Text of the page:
Does Destroying the Will Revoke It?
Revoking a will can be a complicated legal process, especially for those who are unfamiliar with the requirements under Florida law. Destroying a will may seem like a simple way to revoke it, but it’s important to understand the nuances of the process to avoid any unintended consequences.
Our Pompano Beach revoked will lawyer at Mark R. Manceri, P.A., can help you explore some of the key considerations involved in revoking a will in Florida, including what happens if the will is destroyed by someone other than the testator.
Does Destroying the Will Revoke It?
In Florida, destroying a will can revoke it when done with the intent of revocation. Under Florida Statutes § 732.506, a will can be revoked by tearing, defacing, burning, or otherwise destroying the document with the intent of revocation.
The law requires that the testator intentionally and voluntarily revoke the will, which means accidental destruction of the document may not result in its revocation. This means that while destroying the will may be evidence of revocation, it may not always be enough on its own to invalidate the document. To properly revoke a will, the testator must follow a legal procedure established by state law.
What if the Will Is Destroyed by Someone Other Than the Testator?
If the will is destroyed by someone other than the testator, the legal result depends on the circumstances of the destruction. If the destruction was accidental or unauthorized, the testator may be able to have the will formally “proved” in probate court based on a copy or secondary evidence.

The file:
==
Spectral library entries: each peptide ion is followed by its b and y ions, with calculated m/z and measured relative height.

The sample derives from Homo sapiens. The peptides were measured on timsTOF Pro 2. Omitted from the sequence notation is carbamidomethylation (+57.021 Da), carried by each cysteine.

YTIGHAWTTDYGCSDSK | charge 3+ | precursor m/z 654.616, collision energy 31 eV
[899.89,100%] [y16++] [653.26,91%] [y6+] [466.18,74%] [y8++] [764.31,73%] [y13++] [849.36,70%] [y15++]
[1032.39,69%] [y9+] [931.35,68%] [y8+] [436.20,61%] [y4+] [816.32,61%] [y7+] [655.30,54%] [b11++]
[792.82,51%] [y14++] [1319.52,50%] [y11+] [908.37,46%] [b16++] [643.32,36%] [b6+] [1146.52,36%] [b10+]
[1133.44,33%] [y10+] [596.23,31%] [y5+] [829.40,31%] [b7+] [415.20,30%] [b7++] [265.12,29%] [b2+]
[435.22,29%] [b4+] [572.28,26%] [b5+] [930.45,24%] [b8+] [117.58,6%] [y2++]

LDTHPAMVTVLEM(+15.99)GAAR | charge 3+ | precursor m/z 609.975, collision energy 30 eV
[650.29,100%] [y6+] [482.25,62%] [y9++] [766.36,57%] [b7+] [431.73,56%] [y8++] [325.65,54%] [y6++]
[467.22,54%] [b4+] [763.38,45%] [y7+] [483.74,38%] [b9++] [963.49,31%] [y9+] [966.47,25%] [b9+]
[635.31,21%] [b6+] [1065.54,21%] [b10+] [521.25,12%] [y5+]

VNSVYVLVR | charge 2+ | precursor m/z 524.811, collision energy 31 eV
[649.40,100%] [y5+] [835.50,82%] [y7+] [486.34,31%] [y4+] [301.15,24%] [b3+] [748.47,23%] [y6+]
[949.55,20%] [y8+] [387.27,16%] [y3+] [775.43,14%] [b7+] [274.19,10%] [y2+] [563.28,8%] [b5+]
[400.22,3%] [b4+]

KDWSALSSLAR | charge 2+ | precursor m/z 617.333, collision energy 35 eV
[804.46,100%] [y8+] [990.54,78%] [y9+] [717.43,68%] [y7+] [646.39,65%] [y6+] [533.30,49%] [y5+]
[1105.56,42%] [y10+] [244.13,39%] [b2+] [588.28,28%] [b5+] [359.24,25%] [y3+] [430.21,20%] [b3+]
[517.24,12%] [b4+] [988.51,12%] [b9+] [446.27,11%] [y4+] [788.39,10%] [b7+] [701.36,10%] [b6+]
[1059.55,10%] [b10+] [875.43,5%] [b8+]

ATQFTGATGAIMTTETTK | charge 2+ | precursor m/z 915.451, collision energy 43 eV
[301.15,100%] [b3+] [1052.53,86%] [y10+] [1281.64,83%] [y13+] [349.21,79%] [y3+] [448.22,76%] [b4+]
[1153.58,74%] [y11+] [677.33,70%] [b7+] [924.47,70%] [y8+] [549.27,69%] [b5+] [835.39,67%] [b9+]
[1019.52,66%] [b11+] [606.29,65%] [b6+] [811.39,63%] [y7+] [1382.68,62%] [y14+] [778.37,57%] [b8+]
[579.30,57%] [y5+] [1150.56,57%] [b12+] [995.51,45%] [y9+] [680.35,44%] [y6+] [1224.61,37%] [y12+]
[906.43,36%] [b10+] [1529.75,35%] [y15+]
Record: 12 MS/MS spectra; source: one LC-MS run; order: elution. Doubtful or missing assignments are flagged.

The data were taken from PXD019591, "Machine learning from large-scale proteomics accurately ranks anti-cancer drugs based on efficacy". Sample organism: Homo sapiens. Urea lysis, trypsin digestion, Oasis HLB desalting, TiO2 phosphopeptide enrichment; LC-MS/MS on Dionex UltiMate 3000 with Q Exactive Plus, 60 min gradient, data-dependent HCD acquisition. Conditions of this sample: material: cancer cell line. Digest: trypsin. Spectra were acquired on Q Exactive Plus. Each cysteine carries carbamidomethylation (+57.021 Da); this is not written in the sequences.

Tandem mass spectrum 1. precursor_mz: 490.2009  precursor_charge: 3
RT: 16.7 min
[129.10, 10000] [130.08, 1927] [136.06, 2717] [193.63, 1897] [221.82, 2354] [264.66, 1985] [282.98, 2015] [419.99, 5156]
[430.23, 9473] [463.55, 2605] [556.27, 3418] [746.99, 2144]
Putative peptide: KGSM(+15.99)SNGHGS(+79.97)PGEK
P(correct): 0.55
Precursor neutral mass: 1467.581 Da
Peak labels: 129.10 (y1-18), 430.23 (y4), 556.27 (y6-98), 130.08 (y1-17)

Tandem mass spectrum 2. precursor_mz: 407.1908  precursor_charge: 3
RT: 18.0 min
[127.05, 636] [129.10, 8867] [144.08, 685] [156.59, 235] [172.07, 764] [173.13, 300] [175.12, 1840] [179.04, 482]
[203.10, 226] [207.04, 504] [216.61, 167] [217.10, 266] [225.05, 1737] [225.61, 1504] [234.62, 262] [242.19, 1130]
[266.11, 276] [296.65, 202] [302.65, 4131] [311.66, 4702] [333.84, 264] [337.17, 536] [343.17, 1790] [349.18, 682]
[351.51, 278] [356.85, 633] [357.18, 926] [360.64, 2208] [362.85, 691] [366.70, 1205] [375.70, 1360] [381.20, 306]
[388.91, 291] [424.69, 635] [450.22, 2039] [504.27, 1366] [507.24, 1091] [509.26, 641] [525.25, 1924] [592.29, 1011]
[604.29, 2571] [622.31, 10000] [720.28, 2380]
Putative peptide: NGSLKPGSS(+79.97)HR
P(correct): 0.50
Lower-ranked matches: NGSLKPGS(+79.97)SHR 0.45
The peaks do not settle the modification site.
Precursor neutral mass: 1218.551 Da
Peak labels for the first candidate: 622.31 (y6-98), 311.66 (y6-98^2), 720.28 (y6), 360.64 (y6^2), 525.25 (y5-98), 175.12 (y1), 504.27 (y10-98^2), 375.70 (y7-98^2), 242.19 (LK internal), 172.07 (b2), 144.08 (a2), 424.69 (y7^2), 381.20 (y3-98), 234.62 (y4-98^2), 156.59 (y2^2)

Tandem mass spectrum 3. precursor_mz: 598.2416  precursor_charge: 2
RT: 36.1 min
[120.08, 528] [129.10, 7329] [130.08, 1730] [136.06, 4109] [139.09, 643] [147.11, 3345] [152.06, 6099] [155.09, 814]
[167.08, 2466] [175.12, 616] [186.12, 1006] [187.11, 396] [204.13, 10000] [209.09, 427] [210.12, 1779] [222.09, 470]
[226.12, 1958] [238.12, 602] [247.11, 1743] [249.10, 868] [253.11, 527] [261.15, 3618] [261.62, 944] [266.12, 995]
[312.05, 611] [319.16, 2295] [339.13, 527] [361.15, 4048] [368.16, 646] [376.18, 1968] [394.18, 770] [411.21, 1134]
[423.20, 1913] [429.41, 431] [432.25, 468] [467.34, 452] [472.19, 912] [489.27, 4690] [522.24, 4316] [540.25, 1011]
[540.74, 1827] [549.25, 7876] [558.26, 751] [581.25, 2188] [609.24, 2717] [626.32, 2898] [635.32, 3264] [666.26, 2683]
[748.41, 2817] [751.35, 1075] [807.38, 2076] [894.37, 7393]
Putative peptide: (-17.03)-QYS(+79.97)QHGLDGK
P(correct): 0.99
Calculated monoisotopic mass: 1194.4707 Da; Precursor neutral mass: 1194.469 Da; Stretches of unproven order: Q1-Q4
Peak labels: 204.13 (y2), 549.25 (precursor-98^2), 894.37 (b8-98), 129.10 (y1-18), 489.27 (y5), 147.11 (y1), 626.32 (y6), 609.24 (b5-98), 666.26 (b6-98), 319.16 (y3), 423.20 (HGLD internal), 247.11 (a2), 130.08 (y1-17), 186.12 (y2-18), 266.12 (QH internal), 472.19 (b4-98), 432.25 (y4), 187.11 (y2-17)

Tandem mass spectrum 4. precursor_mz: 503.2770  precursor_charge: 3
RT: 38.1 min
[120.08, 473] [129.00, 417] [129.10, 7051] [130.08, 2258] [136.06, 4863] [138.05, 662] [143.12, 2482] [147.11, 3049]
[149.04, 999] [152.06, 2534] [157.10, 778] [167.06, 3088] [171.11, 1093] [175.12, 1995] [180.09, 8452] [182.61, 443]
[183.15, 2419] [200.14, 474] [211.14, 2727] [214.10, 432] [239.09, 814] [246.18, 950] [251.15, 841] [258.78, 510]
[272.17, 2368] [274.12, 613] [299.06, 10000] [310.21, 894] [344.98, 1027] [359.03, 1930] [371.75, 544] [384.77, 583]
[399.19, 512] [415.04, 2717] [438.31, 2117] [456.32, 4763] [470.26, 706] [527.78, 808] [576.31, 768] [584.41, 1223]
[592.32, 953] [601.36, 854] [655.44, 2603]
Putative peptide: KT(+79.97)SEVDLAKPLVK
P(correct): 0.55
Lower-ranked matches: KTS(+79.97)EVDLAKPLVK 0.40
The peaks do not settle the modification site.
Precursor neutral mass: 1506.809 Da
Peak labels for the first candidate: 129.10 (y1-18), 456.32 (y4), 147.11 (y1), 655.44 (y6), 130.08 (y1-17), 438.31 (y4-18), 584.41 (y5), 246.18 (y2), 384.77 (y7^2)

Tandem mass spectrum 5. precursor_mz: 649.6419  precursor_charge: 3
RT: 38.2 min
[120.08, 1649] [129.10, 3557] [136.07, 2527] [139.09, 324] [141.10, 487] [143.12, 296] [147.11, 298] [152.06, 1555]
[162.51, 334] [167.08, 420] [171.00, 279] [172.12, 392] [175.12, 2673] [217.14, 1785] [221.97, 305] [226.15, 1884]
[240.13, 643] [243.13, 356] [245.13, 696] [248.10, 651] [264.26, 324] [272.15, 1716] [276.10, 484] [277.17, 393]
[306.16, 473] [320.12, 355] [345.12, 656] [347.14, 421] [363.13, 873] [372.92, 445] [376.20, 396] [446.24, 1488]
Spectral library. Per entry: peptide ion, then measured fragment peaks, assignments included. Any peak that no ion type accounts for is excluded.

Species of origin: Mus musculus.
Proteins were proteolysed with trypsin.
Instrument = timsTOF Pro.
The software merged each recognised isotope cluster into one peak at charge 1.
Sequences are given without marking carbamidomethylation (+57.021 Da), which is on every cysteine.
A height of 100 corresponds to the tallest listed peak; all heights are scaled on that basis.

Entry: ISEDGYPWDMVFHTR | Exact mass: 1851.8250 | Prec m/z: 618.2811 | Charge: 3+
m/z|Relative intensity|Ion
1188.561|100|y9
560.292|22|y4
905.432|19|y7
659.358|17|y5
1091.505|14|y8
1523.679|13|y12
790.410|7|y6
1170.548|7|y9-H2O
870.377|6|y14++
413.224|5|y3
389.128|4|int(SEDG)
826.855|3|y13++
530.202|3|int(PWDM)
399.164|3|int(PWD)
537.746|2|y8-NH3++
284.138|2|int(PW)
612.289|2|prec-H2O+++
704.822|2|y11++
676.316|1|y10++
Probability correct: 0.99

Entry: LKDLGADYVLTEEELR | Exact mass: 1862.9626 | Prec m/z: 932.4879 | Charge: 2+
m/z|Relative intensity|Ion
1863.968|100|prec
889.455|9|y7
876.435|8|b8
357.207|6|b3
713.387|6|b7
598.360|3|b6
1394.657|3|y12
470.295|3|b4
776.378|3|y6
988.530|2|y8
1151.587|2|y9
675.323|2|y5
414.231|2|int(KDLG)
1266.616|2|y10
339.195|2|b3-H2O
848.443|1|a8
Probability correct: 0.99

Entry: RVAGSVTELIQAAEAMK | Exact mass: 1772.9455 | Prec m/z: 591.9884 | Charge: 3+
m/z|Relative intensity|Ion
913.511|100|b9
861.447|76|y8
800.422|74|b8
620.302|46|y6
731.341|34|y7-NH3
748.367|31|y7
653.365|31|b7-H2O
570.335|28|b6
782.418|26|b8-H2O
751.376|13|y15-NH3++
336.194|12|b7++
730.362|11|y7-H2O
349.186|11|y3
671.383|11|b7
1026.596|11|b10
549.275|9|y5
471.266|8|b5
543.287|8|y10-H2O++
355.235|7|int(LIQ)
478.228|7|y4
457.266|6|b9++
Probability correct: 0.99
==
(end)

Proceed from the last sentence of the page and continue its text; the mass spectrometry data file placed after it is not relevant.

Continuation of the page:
If, on the other hand, the testator instructed someone else to destroy the document and did not write a new one, the testator’s estate will be treated as if there was no will in effect. This means that the estate will be distributed according to Florida’s intestacy laws, which may not reflect the testator’s wishes.
How to Properly Revoke a Will in Florida?
To properly revoke a will in Florida, the testator should consult with an experienced attorney who can help navigate the legal requirements. Florida law provides three methods to properly revoke a will:
- Provide written instruction to revoke the document;
- Destroy the document by a physical act (e.g., burning or tearing); and
- Operation of law (e.g., in the event of divorce).
It’s important to note that the testator must have testamentary capacity at the time of revocation, meaning that they understand the nature and extent of their property and are aware of the legal consequences of their actions.
Does Divorce Result in Automatic Revocation of the Will?
In Florida, divorce automatically revokes any provisions in the will that relate to the former spouse. This means that if the testator’s will names their spouse as a beneficiary or executor, those provisions will be revoked upon divorce. However, divorce does not necessarily revoke the entire will, and the remainder of the document will remain in effect unless it is properly revoked. Individuals should always review and update their estate planning documents after major life events such as divorce to ensure that their wishes are accurately reflected.
Want to Revoke a Will? Contact Mark R. Manceri, P.A.
Revoking a will is an important step in estate planning, and it’s essential to follow the legal requirements to ensure that the revocation is effective. You might want to speak with an experienced lawyer to determine your best course of action if you want to revoke your will. Reach out to Mark R. Manceri, P.A., to get a case evaluation. Call 954-491-7099 today.